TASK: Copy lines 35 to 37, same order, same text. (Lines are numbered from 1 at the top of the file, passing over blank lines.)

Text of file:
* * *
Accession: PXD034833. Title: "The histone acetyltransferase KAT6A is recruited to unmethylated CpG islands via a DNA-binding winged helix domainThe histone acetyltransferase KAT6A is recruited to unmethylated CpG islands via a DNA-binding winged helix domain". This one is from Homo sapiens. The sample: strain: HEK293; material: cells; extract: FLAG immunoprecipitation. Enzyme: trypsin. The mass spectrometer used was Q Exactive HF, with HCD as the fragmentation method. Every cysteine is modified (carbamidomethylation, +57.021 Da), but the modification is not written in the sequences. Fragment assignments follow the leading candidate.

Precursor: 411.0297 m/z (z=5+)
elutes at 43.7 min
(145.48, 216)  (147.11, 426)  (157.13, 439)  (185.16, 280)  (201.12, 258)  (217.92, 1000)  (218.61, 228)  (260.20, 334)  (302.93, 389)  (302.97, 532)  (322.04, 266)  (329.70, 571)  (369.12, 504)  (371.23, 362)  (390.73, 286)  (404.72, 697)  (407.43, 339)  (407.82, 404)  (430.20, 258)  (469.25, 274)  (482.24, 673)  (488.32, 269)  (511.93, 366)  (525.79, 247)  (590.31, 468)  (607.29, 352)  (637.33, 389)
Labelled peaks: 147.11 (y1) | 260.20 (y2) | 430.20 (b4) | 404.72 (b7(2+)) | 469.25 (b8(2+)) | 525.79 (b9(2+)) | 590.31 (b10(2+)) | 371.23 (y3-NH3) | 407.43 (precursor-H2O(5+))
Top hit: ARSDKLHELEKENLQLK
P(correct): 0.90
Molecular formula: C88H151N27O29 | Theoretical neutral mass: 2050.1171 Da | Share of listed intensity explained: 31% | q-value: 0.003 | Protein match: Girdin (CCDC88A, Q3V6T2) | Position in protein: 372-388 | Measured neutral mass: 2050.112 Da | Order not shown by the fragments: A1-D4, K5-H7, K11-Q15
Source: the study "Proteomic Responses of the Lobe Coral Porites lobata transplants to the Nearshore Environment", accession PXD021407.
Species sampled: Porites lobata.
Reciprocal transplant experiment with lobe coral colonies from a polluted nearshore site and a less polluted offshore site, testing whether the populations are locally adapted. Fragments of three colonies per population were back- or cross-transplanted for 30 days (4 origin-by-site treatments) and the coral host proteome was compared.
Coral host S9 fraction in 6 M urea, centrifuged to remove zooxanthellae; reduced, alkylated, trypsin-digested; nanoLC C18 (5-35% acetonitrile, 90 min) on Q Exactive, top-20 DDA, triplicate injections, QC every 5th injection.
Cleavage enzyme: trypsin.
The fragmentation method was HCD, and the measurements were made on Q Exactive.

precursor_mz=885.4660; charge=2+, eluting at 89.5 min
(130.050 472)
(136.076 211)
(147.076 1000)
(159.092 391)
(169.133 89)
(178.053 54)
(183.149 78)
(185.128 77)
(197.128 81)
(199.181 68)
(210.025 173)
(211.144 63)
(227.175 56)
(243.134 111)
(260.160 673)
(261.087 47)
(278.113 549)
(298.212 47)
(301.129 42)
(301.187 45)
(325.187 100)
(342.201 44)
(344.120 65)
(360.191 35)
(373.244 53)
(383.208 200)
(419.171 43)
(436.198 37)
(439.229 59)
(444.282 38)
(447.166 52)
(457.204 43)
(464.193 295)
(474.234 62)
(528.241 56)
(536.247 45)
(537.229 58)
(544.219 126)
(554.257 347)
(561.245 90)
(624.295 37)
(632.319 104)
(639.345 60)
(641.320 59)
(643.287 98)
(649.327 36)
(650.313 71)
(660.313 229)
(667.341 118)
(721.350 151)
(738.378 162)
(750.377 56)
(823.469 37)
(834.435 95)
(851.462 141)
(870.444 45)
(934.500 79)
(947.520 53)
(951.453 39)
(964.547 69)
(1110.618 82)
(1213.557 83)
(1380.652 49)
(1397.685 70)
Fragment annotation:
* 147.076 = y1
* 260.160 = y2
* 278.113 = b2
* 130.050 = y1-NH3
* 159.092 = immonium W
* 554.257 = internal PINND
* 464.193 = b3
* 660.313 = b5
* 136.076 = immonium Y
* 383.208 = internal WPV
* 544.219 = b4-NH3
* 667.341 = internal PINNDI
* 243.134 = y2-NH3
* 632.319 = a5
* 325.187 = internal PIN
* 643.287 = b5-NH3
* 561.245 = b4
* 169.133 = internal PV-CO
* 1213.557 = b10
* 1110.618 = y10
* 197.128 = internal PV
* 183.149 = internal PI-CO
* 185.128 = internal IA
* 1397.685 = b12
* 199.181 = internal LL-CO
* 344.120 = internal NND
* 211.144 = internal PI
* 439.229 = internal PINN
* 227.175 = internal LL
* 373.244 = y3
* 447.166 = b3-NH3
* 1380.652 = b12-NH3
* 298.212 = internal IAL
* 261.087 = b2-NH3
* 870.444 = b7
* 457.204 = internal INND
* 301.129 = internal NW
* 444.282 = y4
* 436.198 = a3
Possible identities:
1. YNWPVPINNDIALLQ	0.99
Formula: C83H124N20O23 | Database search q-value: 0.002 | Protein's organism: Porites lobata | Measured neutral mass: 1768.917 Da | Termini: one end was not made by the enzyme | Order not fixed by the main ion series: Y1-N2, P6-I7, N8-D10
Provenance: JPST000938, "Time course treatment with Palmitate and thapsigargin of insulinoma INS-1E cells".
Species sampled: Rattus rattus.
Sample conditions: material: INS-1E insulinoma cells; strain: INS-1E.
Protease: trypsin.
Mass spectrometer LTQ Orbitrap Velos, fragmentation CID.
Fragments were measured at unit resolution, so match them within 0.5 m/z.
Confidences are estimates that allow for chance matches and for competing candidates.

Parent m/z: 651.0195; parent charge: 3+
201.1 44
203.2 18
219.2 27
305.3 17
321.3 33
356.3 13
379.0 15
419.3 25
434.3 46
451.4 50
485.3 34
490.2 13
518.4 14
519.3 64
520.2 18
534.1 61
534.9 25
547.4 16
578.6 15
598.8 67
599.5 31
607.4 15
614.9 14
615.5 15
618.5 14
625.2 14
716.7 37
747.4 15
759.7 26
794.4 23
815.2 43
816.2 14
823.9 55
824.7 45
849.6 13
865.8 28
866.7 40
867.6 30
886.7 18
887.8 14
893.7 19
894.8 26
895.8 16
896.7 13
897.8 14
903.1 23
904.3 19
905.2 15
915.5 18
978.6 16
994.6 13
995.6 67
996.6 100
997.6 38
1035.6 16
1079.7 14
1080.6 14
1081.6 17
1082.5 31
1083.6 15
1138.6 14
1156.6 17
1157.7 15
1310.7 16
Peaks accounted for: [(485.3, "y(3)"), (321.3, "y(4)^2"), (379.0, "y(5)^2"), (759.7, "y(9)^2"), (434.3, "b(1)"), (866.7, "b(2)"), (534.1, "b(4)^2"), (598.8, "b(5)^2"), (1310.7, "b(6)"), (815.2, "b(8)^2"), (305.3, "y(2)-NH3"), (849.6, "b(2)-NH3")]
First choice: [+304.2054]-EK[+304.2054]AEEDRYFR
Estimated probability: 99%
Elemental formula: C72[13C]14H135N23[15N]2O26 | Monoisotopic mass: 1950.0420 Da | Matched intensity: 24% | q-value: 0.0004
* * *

(301.187 45)
(325.187 100)
(342.201 44)